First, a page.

In Experiential Learning

BYU students often have problems during the wintertime, but soon, for a lucky few, the cold will not be one of them.

Next winter semester, during the summer months of the southern hemisphere, about 20 students will travel throughout New Zealand in a new study abroad program that focuses on media and culture, entitled “New Zealand: Global Mass Communication.” In addition to shadowing professionals from several New Zealand media outlets, students will create and publish content that investigates the issues surrounding the Maori, Pasifika and other minority communities in New Zealand.

Dr. Clark Callahan, co-faculty director of the program, hopes that students will seize not only the opportunity to grow their portfolios but also to develop an empathetic worldview as they explore different cultures.

“My area of interest is how social media affects cultures, so we’ll have a couple of research projects going on. We’ll be interviewing minority populations about how they use social media and what they get out of it. We’ll ask, ‘Does it strengthen or weaken their culture and their cultural perspectives?’” Dr. Callahan said.

As part of their research, students will be paired with and embedded in Samoan families for a week. Students will record their experiences in video diaries that will be used to produce a documentary film highlighting the efforts of different organizations to preserve the Maori, Pasifika, and Samoan languages and culture.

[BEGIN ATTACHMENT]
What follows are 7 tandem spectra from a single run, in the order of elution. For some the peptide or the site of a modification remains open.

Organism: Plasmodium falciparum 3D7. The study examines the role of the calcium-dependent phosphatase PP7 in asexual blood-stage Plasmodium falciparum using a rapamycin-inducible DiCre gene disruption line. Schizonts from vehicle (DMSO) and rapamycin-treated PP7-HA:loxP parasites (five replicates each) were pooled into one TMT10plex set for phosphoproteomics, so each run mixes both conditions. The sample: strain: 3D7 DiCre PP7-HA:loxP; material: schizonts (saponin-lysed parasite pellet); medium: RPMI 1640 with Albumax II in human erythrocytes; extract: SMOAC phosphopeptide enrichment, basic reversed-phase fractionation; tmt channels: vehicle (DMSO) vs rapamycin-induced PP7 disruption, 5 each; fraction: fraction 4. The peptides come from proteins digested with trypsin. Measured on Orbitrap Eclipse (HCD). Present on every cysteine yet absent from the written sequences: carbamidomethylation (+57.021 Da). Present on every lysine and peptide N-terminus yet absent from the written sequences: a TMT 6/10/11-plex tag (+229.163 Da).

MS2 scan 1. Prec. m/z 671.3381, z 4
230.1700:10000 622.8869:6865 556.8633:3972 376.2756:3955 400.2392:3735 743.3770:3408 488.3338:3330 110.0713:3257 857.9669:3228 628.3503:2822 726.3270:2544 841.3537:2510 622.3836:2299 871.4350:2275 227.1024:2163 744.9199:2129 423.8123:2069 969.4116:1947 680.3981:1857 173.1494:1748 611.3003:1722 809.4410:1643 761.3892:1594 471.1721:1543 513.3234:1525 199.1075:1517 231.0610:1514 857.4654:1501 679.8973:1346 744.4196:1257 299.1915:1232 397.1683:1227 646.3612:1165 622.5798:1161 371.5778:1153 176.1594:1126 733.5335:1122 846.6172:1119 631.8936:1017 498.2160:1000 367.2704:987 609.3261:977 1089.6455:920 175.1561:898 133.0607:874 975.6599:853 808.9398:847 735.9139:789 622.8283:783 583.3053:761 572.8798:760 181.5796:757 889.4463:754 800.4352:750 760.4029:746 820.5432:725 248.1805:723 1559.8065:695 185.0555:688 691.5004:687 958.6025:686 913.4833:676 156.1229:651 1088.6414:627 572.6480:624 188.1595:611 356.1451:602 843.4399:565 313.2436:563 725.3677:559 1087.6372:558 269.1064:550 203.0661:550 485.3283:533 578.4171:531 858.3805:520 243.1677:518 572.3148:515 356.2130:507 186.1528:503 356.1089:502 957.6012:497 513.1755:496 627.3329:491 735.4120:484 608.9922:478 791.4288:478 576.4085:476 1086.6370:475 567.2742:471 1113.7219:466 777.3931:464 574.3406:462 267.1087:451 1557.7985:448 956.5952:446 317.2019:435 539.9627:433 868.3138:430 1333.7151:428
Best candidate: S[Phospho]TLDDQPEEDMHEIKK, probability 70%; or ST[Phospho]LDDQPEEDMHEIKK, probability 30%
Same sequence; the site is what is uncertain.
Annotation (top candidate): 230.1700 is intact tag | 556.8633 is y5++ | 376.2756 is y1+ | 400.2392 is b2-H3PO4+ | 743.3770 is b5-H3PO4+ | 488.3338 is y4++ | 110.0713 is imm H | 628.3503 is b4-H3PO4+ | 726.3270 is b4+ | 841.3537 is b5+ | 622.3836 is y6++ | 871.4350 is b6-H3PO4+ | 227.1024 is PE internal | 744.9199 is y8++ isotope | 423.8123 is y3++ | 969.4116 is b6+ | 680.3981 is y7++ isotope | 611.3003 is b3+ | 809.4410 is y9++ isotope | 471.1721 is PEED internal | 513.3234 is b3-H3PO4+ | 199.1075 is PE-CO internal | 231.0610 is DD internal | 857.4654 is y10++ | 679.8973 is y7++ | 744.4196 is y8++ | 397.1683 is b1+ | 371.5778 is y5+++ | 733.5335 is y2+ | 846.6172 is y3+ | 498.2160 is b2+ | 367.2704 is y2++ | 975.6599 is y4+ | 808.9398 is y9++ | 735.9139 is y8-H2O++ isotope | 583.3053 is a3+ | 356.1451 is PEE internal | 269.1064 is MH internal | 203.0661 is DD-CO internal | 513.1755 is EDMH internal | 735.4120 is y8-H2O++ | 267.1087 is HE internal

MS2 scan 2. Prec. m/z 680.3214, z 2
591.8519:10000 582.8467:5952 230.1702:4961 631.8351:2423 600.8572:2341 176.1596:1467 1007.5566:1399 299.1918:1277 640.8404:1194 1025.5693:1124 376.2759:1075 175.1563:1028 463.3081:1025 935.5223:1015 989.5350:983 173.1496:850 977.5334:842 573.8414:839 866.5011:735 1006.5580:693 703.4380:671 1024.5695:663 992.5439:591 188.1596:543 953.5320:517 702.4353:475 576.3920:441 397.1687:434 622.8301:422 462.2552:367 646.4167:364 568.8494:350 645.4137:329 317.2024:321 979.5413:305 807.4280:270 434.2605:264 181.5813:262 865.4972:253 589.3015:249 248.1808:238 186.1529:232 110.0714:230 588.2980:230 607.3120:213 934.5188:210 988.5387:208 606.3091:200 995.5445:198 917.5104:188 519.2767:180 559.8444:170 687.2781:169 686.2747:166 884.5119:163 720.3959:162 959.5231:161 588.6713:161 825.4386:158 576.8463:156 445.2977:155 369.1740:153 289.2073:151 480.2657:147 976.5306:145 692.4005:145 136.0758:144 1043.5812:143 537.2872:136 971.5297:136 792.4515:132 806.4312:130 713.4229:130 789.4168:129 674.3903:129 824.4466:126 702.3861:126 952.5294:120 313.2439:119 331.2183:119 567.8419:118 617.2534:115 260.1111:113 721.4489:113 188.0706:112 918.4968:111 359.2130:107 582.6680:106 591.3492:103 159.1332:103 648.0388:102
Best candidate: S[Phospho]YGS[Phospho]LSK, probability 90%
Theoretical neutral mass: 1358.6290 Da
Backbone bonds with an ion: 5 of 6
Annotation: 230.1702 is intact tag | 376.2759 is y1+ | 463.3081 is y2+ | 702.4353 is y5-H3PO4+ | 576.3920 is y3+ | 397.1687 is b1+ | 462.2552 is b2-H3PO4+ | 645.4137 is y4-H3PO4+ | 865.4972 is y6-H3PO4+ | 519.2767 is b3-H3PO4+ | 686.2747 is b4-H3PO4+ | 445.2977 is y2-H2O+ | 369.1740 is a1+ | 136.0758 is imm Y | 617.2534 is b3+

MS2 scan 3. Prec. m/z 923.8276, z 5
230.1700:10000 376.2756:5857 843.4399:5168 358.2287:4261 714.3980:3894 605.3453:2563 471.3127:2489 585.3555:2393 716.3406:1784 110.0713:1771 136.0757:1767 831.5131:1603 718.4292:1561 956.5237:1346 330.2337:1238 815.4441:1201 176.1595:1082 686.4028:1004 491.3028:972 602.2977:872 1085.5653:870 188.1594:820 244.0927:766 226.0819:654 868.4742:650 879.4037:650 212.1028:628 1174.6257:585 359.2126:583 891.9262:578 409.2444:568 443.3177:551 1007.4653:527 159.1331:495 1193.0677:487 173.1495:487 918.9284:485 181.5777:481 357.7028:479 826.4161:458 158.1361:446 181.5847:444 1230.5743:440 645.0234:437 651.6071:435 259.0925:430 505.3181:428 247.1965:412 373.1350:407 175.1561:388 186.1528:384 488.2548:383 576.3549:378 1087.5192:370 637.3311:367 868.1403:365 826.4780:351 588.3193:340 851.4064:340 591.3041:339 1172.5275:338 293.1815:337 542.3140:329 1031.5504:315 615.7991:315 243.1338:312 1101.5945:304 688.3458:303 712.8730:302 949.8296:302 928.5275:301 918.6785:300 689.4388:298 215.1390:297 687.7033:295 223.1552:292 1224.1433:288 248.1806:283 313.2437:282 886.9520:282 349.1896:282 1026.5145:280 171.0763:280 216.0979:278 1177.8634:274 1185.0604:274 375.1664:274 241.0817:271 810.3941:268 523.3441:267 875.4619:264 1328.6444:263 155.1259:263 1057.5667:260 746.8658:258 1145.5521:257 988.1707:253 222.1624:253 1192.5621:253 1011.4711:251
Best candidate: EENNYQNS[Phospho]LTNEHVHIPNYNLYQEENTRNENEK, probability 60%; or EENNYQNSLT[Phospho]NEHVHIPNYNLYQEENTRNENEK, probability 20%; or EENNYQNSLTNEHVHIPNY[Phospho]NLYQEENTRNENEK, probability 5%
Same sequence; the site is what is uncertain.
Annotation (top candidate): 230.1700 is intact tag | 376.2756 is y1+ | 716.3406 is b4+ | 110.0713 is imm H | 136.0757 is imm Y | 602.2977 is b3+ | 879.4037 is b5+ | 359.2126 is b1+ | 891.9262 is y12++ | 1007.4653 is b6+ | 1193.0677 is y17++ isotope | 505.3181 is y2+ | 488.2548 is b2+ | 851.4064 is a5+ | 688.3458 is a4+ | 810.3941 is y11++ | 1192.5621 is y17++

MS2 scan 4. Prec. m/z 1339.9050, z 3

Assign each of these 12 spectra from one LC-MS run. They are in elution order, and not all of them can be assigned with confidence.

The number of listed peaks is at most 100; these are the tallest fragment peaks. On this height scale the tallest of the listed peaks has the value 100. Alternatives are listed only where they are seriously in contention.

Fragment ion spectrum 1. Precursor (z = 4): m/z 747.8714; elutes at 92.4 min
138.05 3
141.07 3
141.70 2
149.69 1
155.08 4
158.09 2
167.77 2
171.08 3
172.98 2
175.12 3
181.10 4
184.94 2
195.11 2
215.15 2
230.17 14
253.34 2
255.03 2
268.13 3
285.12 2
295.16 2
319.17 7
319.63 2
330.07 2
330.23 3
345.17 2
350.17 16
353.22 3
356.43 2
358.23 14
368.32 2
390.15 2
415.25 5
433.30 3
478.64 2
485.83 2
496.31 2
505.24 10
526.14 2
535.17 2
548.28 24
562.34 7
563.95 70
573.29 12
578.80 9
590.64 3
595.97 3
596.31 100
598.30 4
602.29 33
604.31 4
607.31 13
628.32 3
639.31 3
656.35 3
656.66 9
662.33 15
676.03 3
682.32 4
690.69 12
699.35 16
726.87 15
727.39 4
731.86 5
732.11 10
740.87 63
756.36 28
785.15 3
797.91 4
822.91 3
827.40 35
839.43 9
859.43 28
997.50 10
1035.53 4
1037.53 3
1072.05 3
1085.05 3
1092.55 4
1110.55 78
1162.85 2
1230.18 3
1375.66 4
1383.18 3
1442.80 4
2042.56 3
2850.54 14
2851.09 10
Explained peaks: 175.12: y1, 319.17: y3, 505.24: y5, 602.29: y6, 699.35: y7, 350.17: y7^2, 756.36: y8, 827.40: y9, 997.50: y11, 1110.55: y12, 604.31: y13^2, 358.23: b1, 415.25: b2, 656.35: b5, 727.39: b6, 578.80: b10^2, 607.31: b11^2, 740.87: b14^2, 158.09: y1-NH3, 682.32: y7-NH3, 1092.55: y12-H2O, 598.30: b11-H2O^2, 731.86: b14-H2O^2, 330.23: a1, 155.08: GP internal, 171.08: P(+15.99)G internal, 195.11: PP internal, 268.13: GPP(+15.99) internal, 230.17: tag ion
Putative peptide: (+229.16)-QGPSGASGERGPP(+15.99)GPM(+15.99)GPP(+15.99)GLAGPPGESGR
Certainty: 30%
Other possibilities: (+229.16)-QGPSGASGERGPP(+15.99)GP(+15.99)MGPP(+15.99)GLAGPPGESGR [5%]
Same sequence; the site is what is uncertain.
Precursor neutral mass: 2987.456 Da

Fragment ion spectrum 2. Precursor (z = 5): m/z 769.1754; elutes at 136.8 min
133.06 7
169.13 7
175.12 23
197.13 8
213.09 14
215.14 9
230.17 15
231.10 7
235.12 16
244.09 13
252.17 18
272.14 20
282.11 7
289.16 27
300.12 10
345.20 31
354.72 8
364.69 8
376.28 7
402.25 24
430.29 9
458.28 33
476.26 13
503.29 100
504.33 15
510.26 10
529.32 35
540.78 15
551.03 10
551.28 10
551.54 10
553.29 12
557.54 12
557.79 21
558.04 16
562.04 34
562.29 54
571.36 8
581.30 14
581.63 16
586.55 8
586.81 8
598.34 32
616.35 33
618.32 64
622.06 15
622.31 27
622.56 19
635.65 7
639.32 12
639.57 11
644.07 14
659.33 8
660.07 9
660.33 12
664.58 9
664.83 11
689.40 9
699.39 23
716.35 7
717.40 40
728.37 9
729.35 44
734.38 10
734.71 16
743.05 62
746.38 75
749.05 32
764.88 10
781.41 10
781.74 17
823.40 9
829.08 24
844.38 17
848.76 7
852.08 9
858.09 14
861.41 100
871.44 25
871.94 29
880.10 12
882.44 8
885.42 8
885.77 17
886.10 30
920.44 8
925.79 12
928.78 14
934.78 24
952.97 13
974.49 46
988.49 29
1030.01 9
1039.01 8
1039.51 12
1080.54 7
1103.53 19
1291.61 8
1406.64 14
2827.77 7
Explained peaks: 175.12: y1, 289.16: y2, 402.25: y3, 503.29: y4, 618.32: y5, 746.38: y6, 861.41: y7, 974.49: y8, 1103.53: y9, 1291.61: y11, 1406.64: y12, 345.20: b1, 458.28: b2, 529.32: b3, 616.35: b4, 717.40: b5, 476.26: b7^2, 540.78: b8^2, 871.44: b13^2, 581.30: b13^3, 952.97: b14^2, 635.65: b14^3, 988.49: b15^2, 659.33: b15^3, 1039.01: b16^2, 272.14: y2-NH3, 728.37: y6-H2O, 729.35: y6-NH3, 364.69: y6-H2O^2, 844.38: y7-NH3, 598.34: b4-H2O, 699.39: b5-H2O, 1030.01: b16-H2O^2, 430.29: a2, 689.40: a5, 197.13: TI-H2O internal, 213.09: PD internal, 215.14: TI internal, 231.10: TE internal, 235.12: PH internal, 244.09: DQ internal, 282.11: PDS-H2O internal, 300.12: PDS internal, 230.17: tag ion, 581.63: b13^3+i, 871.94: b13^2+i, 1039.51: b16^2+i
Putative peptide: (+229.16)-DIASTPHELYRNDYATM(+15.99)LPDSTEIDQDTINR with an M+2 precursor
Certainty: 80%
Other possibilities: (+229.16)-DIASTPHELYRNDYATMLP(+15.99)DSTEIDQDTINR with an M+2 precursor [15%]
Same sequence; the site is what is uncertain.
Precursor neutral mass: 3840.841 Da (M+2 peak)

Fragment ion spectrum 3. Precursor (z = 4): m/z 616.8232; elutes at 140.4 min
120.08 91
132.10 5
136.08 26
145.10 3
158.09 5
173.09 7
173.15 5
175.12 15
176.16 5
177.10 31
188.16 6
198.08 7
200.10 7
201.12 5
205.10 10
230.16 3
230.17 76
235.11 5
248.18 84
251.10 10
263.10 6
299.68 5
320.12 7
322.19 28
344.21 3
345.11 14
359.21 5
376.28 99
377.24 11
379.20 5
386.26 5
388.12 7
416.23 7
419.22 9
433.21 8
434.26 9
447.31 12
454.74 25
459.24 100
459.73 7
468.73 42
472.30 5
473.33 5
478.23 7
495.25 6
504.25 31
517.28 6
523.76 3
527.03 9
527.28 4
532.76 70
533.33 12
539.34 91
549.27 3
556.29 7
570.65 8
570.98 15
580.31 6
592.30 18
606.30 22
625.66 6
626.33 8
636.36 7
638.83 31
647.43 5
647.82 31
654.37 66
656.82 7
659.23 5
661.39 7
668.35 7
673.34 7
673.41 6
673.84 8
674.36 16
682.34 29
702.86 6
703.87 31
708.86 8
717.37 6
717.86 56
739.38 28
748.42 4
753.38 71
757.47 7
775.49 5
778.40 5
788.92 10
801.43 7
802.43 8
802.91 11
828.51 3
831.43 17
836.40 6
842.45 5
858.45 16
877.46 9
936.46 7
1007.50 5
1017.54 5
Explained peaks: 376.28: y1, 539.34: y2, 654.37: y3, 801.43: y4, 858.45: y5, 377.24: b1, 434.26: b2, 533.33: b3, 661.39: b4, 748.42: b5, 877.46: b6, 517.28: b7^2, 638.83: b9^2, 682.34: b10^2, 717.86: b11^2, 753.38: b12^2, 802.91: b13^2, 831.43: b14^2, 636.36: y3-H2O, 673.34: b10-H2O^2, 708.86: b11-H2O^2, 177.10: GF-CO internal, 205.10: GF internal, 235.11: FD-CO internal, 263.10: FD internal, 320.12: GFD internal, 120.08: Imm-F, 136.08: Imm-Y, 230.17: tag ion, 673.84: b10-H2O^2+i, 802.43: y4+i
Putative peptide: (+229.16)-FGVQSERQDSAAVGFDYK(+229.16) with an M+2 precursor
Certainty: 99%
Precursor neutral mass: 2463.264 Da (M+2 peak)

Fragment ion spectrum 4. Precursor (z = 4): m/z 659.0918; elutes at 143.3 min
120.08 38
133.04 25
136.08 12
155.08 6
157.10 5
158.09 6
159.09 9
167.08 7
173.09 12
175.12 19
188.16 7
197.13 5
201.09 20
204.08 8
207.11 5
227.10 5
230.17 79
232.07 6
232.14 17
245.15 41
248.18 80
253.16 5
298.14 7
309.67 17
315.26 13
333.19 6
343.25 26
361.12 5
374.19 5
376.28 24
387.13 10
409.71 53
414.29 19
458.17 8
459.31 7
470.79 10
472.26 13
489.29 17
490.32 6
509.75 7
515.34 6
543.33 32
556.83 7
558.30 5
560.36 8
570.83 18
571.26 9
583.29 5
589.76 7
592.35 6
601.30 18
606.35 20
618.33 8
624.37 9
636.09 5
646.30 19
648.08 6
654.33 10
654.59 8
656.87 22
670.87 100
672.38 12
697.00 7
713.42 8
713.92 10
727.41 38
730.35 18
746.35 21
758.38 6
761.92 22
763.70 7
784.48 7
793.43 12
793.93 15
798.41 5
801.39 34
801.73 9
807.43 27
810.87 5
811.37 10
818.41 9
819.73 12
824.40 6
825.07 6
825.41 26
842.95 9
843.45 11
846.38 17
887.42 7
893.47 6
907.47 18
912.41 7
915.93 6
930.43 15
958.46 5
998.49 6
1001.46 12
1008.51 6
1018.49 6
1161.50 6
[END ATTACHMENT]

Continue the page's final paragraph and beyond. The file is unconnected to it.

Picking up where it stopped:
Steve Thomsen, co-faculty director, believes that New Zealand offers a diverse setting for students to study and create media.

“We wanted to create an experience that would be as diverse as possible for students,” said Thomsen. “The objective of the study abroad will be to focus a lot of our efforts on the Pacifica and Maori peoples through the lens of media and the perspective that it if offers,” said Thomsen.

The media that students create will be used as programming for the Pacific Media Network and will be published on the student-run website, The latter outlet is currently being developed by the Media Advocacy and Social Change class, which is taught by Dr. Callahan.

Hannah Lunt, a senior public relations student in the class, hopes that all these efforts—the class, the website, the study abroad—will help others increase their awareness about minority issues.

“I have already seen a difference in how much more aware I am,” said Lunt. “I hope the blog will grow and be a voice to change.”

Applications are available through the Kennedy Center’s International Study Programs website,, and are due Oct. 9 at 5 p.m.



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